The truth is that no man who philosophised at all was ever more free from tormenting doubts and self-questionings; no man was ever more thoroughly satisfied with himself than Socrates. Let us add that, from a Hellenic point of view, no man had ever more reason for self-satisfaction. None, he observed in his last days, had ever lived a better or a happier life. Naturally possessed of a powerful constitution, he had so strengthened it by habitual moderation and constant training that up to the hour of his death, at the age of seventy, he enjoyed perfect bodily and mental health. Neither hardship nor exposure, neither abstinence nor indulgence in what to other men would have been excess, could make any impression on that adamantine frame. We know not how much truth there may be in the story that, at one time, he was remarkable for the violence of his passions; at any rate, when our principal informants knew him he was conspicuous for the ease with which he resisted temptation, and for the imperturbable sweetness of his temper. His wants, being systematically reduced to a minimum, were easily satisfied, and his cheerfulness never failed. He enjoyed Athenian society so much that nothing but military duty could draw him away from it. For Socrates was a veteran who had served through three arduous campaigns, and could give lectures on the duties of a general, which so high an authority as Xenophon thought worth reporting. He seems to have been on excellent terms with his fellow-citizens, never having been engaged in a lawsuit, either as plaintiff or defendant, until the fatal prosecution which brought his career to a close. He could, on that occasion, refuse to prepare a defence, proudly observing that his whole123 life had been a preparation, that no man had ever seen him commit an unjust or impious deed. The anguished cries of doubt uttered by Italian and Sicilian thinkers could have no meaning for one who, on principle, abstained from ontological speculations; the uncertainty of human destiny which hung like a thunder-cloud over Pindar and the tragic poets had melted away under the sunshine of arguments, demonstrating, to his satisfaction, the reality and beneficence of a supernatural Providence. For he believed that the gods would afford guidance in doubtful conjunctures to all who approached their oracles in a reverent spirit; while, over and above the Divine counsels accessible to all men, he was personally attended by an oracular voice, a mysterious monitor, which told him what to avoid, though not what to do, a circumstance well worthy of note, for it shows that he did not, like Plato, attribute every kind of right action to divine inspiration. If we enlarge our point of view so as to cover the moral influence of knowledge on society taken collectively, its relative importance will be vastly increased. When Auguste Comte assigns the supreme direction of progress to advancing science, and when Buckle, following Fichte, makes the totality of human action depend on the totality of human knowledge, they are virtually attributing to intellectual education an even more decisive part than it played in the Socratic ethics. Even those who reject the theory, when pushed to such an extreme, will admit that the same quantity of self-devotion must produce a far greater effect when it is guided by deeper insight into the conditions of existence.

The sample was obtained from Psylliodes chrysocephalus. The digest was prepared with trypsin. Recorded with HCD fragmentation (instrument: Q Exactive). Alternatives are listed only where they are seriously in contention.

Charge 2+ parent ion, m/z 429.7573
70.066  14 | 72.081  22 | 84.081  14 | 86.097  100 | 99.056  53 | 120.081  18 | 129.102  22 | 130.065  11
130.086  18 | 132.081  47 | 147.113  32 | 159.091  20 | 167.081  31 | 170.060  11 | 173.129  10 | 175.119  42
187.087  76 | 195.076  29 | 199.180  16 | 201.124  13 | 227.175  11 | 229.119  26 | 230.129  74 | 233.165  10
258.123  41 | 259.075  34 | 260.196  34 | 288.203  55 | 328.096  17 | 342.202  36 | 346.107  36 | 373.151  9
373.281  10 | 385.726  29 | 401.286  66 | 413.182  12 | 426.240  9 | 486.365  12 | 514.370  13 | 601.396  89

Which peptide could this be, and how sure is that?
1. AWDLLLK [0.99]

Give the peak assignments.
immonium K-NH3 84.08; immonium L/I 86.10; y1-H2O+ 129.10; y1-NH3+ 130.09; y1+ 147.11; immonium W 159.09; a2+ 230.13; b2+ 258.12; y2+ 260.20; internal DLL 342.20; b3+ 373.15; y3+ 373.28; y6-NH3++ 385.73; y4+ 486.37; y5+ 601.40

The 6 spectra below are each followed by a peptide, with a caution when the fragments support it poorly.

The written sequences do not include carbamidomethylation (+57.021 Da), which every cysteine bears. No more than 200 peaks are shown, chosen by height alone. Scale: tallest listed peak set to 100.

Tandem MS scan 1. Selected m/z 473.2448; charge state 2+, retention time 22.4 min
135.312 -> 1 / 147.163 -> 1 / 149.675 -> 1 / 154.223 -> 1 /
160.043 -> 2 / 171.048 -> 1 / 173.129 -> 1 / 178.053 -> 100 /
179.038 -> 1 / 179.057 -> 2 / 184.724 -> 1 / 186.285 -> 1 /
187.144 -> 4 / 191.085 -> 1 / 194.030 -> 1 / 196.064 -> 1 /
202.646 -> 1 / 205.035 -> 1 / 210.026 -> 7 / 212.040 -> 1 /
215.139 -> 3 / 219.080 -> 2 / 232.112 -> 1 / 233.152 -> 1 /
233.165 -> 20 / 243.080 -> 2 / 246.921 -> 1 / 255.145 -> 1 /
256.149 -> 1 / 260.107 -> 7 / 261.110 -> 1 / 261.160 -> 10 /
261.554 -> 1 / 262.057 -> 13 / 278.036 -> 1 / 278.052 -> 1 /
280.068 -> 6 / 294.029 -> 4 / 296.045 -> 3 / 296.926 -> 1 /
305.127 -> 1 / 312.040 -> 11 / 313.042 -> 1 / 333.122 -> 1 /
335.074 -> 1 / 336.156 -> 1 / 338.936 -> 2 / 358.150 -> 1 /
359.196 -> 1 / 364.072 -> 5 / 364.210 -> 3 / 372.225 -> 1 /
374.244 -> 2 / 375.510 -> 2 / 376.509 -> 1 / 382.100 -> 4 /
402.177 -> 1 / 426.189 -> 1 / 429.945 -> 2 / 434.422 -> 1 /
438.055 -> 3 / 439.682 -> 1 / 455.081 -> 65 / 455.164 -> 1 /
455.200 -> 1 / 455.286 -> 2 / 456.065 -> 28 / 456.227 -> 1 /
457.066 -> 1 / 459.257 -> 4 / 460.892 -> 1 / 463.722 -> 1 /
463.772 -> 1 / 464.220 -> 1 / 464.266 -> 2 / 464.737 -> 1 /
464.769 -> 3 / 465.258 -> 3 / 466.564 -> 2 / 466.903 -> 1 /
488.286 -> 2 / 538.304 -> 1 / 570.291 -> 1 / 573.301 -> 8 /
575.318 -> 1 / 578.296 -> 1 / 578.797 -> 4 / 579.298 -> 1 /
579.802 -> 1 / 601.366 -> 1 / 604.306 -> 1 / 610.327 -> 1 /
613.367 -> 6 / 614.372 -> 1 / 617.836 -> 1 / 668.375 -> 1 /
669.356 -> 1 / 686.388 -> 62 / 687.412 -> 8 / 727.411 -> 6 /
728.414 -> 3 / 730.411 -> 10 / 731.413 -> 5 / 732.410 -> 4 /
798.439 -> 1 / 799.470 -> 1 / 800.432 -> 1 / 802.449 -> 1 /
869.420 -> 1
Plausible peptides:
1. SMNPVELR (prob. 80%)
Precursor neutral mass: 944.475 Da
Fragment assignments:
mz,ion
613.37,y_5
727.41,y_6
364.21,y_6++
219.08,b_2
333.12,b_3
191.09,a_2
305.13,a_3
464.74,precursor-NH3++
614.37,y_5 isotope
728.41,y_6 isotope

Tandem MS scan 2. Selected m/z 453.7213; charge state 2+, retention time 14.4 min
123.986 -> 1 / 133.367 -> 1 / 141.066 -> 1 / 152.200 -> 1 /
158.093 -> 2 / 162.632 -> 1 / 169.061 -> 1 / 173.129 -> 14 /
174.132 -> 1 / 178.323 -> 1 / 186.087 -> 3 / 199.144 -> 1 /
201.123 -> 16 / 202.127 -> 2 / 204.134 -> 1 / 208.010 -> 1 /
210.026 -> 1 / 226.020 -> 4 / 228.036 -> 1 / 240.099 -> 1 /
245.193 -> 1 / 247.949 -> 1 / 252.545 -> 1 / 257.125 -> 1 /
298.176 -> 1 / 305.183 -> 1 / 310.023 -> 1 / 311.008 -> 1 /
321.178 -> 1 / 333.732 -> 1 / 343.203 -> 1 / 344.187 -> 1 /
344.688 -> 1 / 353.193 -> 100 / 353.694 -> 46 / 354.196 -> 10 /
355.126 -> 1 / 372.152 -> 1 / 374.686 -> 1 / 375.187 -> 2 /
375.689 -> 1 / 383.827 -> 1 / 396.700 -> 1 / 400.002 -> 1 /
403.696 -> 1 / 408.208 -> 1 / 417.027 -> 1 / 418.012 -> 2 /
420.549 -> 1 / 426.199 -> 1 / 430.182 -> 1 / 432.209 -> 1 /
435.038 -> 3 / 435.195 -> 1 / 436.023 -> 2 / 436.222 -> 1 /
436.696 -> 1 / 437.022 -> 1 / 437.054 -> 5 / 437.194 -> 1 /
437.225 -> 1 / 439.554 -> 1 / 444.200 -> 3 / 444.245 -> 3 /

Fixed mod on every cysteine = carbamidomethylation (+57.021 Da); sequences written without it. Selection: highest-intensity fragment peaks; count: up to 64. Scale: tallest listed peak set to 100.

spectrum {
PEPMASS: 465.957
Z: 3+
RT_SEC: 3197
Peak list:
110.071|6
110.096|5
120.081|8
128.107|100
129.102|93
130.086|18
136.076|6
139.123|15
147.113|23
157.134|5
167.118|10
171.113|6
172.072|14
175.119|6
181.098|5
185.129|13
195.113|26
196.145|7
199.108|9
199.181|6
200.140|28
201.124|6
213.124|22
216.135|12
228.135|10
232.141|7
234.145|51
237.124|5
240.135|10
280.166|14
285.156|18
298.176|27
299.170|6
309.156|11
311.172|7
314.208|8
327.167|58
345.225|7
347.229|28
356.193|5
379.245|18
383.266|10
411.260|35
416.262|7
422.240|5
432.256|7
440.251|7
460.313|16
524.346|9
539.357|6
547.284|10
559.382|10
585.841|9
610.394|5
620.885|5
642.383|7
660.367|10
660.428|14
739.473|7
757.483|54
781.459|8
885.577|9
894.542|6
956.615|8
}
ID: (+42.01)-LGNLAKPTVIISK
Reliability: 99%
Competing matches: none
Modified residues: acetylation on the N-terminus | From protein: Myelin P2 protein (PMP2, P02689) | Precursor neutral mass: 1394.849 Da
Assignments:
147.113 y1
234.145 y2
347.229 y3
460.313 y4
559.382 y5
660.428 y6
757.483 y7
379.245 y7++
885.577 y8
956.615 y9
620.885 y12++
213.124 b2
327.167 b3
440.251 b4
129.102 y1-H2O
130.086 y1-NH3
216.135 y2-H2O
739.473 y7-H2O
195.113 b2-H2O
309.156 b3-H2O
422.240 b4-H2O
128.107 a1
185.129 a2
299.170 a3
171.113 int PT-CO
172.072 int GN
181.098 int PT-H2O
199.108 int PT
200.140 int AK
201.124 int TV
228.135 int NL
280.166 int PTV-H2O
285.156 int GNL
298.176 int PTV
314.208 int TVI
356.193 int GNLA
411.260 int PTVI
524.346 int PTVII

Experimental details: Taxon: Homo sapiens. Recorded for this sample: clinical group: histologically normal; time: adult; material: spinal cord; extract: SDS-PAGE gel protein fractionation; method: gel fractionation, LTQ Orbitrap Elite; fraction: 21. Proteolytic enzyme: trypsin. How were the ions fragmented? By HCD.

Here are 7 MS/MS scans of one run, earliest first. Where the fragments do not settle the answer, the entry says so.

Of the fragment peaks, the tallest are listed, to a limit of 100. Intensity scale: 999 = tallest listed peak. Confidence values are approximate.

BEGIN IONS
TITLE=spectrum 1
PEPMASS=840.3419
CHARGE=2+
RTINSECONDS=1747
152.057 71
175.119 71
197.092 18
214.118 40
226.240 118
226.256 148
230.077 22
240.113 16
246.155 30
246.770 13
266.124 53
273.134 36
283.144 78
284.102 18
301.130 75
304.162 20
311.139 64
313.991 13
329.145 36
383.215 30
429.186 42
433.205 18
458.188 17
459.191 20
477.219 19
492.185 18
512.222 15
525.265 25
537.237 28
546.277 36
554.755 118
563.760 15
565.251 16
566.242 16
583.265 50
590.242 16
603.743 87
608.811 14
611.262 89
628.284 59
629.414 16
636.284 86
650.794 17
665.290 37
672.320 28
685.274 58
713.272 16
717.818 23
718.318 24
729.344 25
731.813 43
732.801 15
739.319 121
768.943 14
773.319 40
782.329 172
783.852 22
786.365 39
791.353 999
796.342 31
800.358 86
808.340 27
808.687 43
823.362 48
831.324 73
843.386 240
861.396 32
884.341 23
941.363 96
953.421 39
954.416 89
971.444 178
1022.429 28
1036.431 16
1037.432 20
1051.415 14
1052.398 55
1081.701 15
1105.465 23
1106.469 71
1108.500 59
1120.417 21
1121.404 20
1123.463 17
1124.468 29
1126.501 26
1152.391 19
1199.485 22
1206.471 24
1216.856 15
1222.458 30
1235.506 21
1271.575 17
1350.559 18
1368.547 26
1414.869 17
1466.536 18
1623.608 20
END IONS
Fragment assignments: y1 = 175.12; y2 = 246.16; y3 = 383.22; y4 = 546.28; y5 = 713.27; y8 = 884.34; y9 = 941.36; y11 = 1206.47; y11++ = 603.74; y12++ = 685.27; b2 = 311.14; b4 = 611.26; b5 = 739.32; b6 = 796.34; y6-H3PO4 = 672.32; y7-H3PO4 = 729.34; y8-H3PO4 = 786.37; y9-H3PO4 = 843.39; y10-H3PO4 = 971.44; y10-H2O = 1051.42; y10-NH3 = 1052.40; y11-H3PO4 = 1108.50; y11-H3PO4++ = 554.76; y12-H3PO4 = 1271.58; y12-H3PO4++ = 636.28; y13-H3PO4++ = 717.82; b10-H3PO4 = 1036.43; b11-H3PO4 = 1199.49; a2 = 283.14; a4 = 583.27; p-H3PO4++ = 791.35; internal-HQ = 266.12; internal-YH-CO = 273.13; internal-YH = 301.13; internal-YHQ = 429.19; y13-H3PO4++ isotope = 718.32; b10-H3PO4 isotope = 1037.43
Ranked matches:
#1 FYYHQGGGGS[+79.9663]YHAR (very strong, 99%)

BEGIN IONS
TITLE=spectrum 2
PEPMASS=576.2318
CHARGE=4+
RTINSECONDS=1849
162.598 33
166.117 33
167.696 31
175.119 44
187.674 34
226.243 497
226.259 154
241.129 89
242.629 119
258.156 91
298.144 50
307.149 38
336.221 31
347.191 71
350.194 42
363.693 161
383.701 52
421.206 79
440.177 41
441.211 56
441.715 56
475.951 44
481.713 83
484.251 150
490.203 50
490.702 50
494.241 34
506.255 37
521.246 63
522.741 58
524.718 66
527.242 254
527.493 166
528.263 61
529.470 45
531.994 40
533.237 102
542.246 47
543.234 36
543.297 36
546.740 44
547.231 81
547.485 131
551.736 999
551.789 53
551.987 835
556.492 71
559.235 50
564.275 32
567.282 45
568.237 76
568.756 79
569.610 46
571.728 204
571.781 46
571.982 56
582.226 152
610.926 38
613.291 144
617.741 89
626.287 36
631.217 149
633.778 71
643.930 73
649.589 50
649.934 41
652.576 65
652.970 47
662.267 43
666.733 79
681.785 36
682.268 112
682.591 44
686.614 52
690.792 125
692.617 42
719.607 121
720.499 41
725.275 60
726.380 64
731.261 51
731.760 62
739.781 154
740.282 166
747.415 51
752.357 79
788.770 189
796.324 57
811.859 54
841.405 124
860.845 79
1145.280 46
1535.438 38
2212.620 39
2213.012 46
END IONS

【彩票计划合理吗】With so powerful a protector, Alexander might safely bid his enemies defiance. The governor of Bithynia had to entreat Lucian, whose life had been threatened by the impostor, to keep out of harm’s way. ‘Should anything happen to you,’ he said, ‘I could not afford to offend Rutilianus by bringing his father-in-law to justice.’ Even the best and wisest man then living yielded to the prevalent delusion. Marcus Aurelius, who was at that time fighting with the Marcomanni, was induced to act on an oracle from Abonuteichus, promising that if two lions were thrown into the Danube a great victory would be the result. The animals made their way safely to the opposite bank; but were beaten to death with clubs by the barbarians, who mistook them for some outlandish kind of wolf or dog; and the imperial army was shortly afterwards defeated with a loss of 20,000 men.346 Alexander helped himself out of the difficulty with the stale excuse that he had only foretold a victory, without saying which side should win. He was not more successful in determining the duration of his own life, which came to an end before he had completed seventy years, instead of lasting, as he had prophesied, for a hundred and fifty. This miscalculation, however, seems not to have impaired his reputation, for even after his death it was believed that a statue of him in the market-place of Parium in Mysia had the power of giving oracles.347359399